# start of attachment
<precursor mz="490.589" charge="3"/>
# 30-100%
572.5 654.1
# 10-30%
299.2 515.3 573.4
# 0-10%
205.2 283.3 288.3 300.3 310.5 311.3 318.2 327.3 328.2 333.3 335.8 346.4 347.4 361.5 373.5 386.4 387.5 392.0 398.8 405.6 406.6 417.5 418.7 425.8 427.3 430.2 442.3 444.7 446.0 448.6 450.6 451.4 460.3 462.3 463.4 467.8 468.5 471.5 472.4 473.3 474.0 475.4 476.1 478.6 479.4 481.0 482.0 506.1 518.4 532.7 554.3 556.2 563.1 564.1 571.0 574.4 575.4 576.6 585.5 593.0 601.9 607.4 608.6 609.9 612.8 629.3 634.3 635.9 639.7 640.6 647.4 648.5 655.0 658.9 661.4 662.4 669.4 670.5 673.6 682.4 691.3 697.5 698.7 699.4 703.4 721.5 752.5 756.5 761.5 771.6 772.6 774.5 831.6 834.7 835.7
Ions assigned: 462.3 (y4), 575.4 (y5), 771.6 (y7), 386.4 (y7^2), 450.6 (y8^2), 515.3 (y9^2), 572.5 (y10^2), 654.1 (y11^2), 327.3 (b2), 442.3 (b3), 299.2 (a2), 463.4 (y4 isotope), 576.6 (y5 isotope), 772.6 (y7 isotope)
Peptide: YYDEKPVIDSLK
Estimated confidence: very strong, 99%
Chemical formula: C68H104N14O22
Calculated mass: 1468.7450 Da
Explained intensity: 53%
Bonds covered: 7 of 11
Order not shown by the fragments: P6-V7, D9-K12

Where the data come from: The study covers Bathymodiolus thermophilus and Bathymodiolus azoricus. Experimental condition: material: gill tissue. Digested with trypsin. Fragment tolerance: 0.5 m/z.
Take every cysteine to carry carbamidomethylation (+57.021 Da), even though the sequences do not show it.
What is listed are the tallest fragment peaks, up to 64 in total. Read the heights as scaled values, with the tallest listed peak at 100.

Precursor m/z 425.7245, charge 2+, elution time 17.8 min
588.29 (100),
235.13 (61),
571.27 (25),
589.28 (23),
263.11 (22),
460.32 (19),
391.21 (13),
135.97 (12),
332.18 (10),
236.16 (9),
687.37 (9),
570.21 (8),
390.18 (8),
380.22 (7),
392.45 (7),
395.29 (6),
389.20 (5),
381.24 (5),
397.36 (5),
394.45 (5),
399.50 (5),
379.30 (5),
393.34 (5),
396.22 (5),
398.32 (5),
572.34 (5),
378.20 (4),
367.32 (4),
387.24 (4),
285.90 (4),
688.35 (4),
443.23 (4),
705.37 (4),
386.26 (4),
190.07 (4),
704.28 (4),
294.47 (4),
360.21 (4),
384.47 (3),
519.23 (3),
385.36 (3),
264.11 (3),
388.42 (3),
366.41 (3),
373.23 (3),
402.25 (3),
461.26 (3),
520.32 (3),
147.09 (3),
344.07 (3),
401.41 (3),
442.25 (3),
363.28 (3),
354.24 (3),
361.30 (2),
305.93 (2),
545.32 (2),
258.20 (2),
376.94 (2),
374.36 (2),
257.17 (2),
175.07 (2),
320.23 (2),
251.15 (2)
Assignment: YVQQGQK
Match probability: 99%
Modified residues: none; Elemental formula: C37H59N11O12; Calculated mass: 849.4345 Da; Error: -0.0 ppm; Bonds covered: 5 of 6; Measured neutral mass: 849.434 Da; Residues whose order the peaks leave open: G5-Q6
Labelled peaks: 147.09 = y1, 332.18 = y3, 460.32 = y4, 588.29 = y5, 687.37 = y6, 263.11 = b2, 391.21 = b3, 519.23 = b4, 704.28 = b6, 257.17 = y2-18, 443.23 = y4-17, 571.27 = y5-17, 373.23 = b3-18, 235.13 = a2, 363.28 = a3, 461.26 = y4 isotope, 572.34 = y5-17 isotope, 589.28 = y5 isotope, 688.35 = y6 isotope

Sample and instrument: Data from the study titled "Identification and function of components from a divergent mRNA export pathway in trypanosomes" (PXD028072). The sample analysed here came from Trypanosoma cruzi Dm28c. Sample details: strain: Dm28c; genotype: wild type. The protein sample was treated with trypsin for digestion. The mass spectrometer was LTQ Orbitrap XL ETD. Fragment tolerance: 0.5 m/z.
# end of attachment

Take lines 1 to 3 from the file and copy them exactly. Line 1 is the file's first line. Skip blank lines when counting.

<precursor mz="490.589" charge="3"/>
# 30-100%
572.5 654.1